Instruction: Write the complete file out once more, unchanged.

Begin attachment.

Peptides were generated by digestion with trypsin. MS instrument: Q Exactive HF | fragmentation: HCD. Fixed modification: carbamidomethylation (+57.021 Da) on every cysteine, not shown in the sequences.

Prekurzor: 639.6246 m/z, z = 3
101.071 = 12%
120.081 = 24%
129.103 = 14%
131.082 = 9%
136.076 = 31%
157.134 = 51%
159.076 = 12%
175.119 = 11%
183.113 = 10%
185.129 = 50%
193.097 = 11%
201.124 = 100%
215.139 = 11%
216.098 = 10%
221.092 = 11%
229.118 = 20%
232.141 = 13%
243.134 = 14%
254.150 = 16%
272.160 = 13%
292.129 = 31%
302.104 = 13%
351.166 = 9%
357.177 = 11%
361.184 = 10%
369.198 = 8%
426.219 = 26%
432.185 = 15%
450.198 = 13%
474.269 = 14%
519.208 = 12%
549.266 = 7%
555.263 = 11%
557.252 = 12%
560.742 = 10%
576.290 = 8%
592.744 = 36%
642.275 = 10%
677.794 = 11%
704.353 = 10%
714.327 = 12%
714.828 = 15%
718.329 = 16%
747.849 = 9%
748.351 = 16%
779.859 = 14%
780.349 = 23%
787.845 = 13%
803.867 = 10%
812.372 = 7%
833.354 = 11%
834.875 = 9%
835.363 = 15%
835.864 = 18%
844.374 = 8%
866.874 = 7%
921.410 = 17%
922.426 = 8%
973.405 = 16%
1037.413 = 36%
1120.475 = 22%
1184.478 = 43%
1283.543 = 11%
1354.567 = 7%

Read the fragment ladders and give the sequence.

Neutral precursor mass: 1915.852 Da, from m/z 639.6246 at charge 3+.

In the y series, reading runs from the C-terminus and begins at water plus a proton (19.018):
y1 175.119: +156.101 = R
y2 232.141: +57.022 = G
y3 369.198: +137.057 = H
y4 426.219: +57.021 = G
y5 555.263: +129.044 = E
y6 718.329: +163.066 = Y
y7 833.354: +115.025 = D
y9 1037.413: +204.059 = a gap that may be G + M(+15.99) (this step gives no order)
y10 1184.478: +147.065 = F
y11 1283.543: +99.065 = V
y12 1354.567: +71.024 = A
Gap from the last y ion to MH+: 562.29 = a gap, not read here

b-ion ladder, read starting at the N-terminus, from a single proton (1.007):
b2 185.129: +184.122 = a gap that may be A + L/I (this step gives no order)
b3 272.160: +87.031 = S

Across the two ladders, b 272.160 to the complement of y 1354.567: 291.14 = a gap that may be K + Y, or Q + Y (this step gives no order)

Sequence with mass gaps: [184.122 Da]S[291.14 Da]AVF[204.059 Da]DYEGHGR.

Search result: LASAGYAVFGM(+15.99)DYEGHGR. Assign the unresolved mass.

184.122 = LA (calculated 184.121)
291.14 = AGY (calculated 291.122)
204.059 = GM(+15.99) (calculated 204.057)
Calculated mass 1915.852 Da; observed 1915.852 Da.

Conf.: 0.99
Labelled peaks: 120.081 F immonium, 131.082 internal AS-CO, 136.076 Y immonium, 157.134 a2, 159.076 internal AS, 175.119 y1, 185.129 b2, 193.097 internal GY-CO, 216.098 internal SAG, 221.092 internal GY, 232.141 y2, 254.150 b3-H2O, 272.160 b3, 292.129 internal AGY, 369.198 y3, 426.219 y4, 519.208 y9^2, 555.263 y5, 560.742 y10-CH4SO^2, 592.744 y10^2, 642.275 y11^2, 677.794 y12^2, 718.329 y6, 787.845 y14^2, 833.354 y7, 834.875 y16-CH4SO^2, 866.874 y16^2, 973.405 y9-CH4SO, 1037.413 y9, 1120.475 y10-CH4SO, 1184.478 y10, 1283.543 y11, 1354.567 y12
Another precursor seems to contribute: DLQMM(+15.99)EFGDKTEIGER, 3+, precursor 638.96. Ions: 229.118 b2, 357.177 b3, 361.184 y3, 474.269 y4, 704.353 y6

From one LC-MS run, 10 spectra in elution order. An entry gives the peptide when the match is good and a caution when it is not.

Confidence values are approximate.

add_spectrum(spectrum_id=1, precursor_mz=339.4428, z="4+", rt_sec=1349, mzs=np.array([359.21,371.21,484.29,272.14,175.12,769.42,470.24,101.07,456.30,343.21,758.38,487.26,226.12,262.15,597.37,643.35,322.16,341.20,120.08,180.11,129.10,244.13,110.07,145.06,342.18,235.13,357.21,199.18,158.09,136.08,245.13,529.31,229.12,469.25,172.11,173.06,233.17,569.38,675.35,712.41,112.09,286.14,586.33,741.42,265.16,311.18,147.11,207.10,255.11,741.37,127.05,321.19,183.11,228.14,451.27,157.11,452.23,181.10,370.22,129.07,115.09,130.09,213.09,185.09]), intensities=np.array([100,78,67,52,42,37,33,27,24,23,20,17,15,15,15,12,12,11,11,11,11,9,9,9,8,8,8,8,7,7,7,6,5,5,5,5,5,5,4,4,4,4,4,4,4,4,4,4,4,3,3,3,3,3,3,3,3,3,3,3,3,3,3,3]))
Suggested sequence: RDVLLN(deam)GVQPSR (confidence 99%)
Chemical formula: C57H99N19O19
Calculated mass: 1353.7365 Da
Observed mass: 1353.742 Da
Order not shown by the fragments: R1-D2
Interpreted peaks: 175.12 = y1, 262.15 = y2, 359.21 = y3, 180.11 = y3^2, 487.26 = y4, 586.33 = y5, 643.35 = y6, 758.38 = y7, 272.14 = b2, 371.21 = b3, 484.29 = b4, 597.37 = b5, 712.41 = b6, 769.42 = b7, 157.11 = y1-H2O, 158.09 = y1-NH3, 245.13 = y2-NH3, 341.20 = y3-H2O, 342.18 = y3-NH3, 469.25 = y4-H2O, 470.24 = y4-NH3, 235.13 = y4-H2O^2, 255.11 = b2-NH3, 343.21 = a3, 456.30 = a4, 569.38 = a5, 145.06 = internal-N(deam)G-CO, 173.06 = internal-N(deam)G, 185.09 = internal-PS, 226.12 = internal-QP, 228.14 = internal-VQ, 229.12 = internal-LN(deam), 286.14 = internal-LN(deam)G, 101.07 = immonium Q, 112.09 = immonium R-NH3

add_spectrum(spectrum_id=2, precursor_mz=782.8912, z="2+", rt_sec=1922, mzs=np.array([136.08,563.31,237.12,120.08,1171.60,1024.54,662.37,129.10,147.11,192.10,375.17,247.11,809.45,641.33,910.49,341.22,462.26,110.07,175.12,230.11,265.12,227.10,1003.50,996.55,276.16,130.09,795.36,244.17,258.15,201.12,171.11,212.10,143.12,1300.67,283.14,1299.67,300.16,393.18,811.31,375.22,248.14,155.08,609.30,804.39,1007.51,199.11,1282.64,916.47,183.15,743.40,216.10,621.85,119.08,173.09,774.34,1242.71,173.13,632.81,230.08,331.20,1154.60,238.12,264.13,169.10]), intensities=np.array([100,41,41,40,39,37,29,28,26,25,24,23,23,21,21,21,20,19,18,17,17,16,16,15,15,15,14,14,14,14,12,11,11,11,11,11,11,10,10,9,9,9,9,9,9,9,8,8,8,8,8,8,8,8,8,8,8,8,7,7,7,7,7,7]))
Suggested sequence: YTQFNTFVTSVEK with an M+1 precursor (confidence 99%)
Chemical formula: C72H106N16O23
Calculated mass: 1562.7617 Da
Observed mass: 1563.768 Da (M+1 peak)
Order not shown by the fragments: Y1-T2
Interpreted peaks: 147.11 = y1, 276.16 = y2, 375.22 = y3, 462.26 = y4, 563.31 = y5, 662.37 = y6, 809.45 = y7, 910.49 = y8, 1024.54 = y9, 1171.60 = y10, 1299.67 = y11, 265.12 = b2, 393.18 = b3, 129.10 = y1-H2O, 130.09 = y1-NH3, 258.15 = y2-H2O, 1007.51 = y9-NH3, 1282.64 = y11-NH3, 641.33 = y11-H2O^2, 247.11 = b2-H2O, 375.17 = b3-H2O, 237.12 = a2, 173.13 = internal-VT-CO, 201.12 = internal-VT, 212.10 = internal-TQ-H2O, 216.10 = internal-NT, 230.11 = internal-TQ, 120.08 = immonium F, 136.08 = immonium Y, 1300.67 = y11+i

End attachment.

Peptides were generated by digestion with trypsin. MS instrument: Q Exactive HF | fragmentation: HCD. Fixed modification: carbamidomethylation (+57.021 Da) on every cysteine, not shown in the sequences.

Prekurzor: 639.6246 m/z, z = 3
101.071 = 12%
120.081 = 24%
129.103 = 14%
131.082 = 9%
136.076 = 31%
157.134 = 51%
159.076 = 12%
175.119 = 11%
183.113 = 10%
185.129 = 50%
193.097 = 11%
201.124 = 100%
215.139 = 11%
216.098 = 10%
221.092 = 11%
229.118 = 20%
232.141 = 13%
243.134 = 14%
254.150 = 16%
272.160 = 13%
292.129 = 31%
302.104 = 13%
351.166 = 9%
357.177 = 11%
361.184 = 10%
369.198 = 8%
426.219 = 26%
432.185 = 15%
450.198 = 13%
474.269 = 14%
519.208 = 12%
549.266 = 7%
555.263 = 11%
557.252 = 12%
560.742 = 10%
576.290 = 8%
592.744 = 36%
642.275 = 10%
677.794 = 11%
704.353 = 10%
714.327 = 12%
714.828 = 15%
718.329 = 16%
747.849 = 9%
748.351 = 16%
779.859 = 14%
780.349 = 23%
787.845 = 13%
803.867 = 10%
812.372 = 7%
833.354 = 11%
834.875 = 9%
835.363 = 15%
835.864 = 18%
844.374 = 8%
866.874 = 7%
921.410 = 17%
922.426 = 8%
973.405 = 16%
1037.413 = 36%
1120.475 = 22%
1184.478 = 43%
1283.543 = 11%
1354.567 = 7%

Read the fragment ladders and give the sequence.

Neutral precursor mass: 1915.852 Da, from m/z 639.6246 at charge 3+.

In the y series, reading runs from the C-terminus and begins at water plus a proton (19.018):
y1 175.119: +156.101 = R
y2 232.141: +57.022 = G
y3 369.198: +137.057 = H
y4 426.219: +57.021 = G
y5 555.263: +129.044 = E
y6 718.329: +163.066 = Y
y7 833.354: +115.025 = D
y9 1037.413: +204.059 = a gap that may be G + M(+15.99) (this step gives no order)
y10 1184.478: +147.065 = F
y11 1283.543: +99.065 = V
y12 1354.567: +71.024 = A
Gap from the last y ion to MH+: 562.29 = a gap, not read here

b-ion ladder, read starting at the N-terminus, from a single proton (1.007):
b2 185.129: +184.122 = a gap that may be A + L/I (this step gives no order)
b3 272.160: +87.031 = S

Across the two ladders, b 272.160 to the complement of y 1354.567: 291.14 = a gap that may be K + Y, or Q + Y (this step gives no order)

Sequence with mass gaps: [184.122 Da]S[291.14 Da]AVF[204.059 Da]DYEGHGR.

Search result: LASAGYAVFGM(+15.99)DYEGHGR. Assign the unresolved mass.

184.122 = LA (calculated 184.121)
291.14 = AGY (calculated 291.122)
204.059 = GM(+15.99) (calculated 204.057)
Calculated mass 1915.852 Da; observed 1915.852 Da.

Conf.: 0.99
Labelled peaks: 120.081 F immonium, 131.082 internal AS-CO, 136.076 Y immonium, 157.134 a2, 159.076 internal AS, 175.119 y1, 185.129 b2, 193.097 internal GY-CO, 216.098 internal SAG, 221.092 internal GY, 232.141 y2, 254.150 b3-H2O, 272.160 b3, 292.129 internal AGY, 369.198 y3, 426.219 y4, 519.208 y9^2, 555.263 y5, 560.742 y10-CH4SO^2, 592.744 y10^2, 642.275 y11^2, 677.794 y12^2, 718.329 y6, 787.845 y14^2, 833.354 y7, 834.875 y16-CH4SO^2, 866.874 y16^2, 973.405 y9-CH4SO, 1037.413 y9, 1120.475 y10-CH4SO, 1184.478 y10, 1283.543 y11, 1354.567 y12
Another precursor seems to contribute: DLQMM(+15.99)EFGDKTEIGER, 3+, precursor 638.96. Ions: 229.118 b2, 357.177 b3, 361.184 y3, 474.269 y4, 704.353 y6

From one LC-MS run, 10 spectra in elution order. An entry gives the peptide when the match is good and a caution when it is not.

Confidence values are approximate.

add_spectrum(spectrum_id=1, precursor_mz=339.4428, z="4+", rt_sec=1349, mzs=np.array([359.21,371.21,484.29,272.14,175.12,769.42,470.24,101.07,456.30,343.21,758.38,487.26,226.12,262.15,597.37,643.35,322.16,341.20,120.08,180.11,129.10,244.13,110.07,145.06,342.18,235.13,357.21,199.18,158.09,136.08,245.13,529.31,229.12,469.25,172.11,173.06,233.17,569.38,675.35,712.41,112.09,286.14,586.33,741.42,265.16,311.18,147.11,207.10,255.11,741.37,127.05,321.19,183.11,228.14,451.27,157.11,452.23,181.10,370.22,129.07,115.09,130.09,213.09,185.09]), intensities=np.array([100,78,67,52,42,37,33,27,24,23,20,17,15,15,15,12,12,11,11,11,11,9,9,9,8,8,8,8,7,7,7,6,5,5,5,5,5,5,4,4,4,4,4,4,4,4,4,4,4,3,3,3,3,3,3,3,3,3,3,3,3,3,3,3]))
Suggested sequence: RDVLLN(deam)GVQPSR (confidence 99%)
Chemical formula: C57H99N19O19
Calculated mass: 1353.7365 Da
Observed mass: 1353.742 Da
Order not shown by the fragments: R1-D2
Interpreted peaks: 175.12 = y1, 262.15 = y2, 359.21 = y3, 180.11 = y3^2, 487.26 = y4, 586.33 = y5, 643.35 = y6, 758.38 = y7, 272.14 = b2, 371.21 = b3, 484.29 = b4, 597.37 = b5, 712.41 = b6, 769.42 = b7, 157.11 = y1-H2O, 158.09 = y1-NH3, 245.13 = y2-NH3, 341.20 = y3-H2O, 342.18 = y3-NH3, 469.25 = y4-H2O, 470.24 = y4-NH3, 235.13 = y4-H2O^2, 255.11 = b2-NH3, 343.21 = a3, 456.30 = a4, 569.38 = a5, 145.06 = internal-N(deam)G-CO, 173.06 = internal-N(deam)G, 185.09 = internal-PS, 226.12 = internal-QP, 228.14 = internal-VQ, 229.12 = internal-LN(deam), 286.14 = internal-LN(deam)G, 101.07 = immonium Q, 112.09 = immonium R-NH3

add_spectrum(spectrum_id=2, precursor_mz=782.8912, z="2+", rt_sec=1922, mzs=np.array([136.08,563.31,237.12,120.08,1171.60,1024.54,662.37,129.10,147.11,192.10,375.17,247.11,809.45,641.33,910.49,341.22,462.26,110.07,175.12,230.11,265.12,227.10,1003.50,996.55,276.16,130.09,795.36,244.17,258.15,201.12,171.11,212.10,143.12,1300.67,283.14,1299.67,300.16,393.18,811.31,375.22,248.14,155.08,609.30,804.39,1007.51,199.11,1282.64,916.47,183.15,743.40,216.10,621.85,119.08,173.09,774.34,1242.71,173.13,632.81,230.08,331.20,1154.60,238.12,264.13,169.10]), intensities=np.array([100,41,41,40,39,37,29,28,26,25,24,23,23,21,21,21,20,19,18,17,17,16,16,15,15,15,14,14,14,14,12,11,11,11,11,11,11,10,10,9,9,9,9,9,9,9,8,8,8,8,8,8,8,8,8,8,8,8,7,7,7,7,7,7]))
Suggested sequence: YTQFNTFVTSVEK with an M+1 precursor (confidence 99%)
Chemical formula: C72H106N16O23
Calculated mass: 1562.7617 Da
Observed mass: 1563.768 Da (M+1 peak)
Order not shown by the fragments: Y1-T2
Interpreted peaks: 147.11 = y1, 276.16 = y2, 375.22 = y3, 462.26 = y4, 563.31 = y5, 662.37 = y6, 809.45 = y7, 910.49 = y8, 1024.54 = y9, 1171.60 = y10, 1299.67 = y11, 265.12 = b2, 393.18 = b3, 129.10 = y1-H2O, 130.09 = y1-NH3, 258.15 = y2-H2O, 1007.51 = y9-NH3, 1282.64 = y11-NH3, 641.33 = y11-H2O^2, 247.11 = b2-H2O, 375.17 = b3-H2O, 237.12 = a2, 173.13 = internal-VT-CO, 201.12 = internal-VT, 212.10 = internal-TQ-H2O, 216.10 = internal-NT, 230.11 = internal-TQ, 120.08 = immonium F, 136.08 = immonium Y, 1300.67 = y11+i